What it is: Yes, you can park your laptop at some pay phones and log on that way. But some pay phones aren't just computer parking spots, but all-inclusive browsers. At 80 AT&T Power Phones installed this past year at all three New York airports, users can check e-mail and surf travel, news, sports, stocks, and weather sites on a 12-inch screen for 25 cents per minute. In Atlanta's Hartsfield Airport, 10 PP2000i pay phones allow users to surf the complete Web and talk on the telephone at the same time, for the same quarter-a-minute rate. Eventually, AT&T plans to convert 1,250 existing airport pay phones across the nation to the new PP2000i model.

What it is: These pioneers of airport Web access are undergoing growing pains, industry consolidation, and, in some cases, makeovers. Web access varies; some allow surfing to selected sites only, and others open the entire Web. Prices range from free to $3.75 for 15 minutes.

Get2Net's free service is subsidized by advertisers on big screens, signs, or online ads. Based in Englewood, Colorado, Get2Net has kiosks in 15 U.S. airports, with plans to add 100 more, one-third of them in the South. Plus, its kiosks have a sleek new look: silvery, rounded edges, and brightly colored keyboards.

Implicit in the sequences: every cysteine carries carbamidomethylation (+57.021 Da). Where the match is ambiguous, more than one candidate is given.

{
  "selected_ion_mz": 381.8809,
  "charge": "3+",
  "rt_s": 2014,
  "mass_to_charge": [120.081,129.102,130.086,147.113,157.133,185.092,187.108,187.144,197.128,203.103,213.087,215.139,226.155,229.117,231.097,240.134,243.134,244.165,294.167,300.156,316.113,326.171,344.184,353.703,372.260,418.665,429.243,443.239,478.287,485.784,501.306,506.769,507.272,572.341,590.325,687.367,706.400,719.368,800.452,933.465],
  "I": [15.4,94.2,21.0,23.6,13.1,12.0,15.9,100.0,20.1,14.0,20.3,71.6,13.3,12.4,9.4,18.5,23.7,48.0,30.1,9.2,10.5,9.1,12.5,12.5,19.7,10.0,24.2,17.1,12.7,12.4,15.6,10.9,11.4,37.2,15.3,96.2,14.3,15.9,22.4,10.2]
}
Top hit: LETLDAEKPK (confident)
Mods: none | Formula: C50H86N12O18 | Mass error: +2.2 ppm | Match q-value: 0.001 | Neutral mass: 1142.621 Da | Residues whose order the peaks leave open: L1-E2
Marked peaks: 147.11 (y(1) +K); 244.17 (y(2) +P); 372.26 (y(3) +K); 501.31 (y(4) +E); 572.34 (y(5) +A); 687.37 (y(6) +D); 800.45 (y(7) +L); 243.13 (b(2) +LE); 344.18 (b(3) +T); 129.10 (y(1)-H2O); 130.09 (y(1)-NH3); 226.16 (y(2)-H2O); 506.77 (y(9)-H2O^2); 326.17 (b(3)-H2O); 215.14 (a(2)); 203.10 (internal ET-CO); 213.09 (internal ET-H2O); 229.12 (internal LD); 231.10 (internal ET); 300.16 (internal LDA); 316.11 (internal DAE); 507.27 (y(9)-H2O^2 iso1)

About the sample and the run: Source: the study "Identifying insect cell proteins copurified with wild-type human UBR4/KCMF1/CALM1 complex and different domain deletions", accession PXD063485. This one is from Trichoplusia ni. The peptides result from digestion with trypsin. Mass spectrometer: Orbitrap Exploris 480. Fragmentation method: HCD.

QuickAID kiosks were renamed CAIS IPORT Internet Stations after their purchase this year by CAIS Internet, a major player in the hotel Internet market (see "Get Connected," starting on page 91). "Our model is providing a combination of kiosks and dataports," says CAIS spokesman Steve Wimsatt. "You can't download files from a kiosk."

Global Digital Media's kiosk in the Philadelphia airport offers wireless Internet service within 500 feet, and the company is targeting Boston-Logan next.

Overall, public Internet terminals will multiply dramatically to about 100,000 in all major U.S. locations by 2002, with many more overseas - much of that growth in airports, according to Summit Research.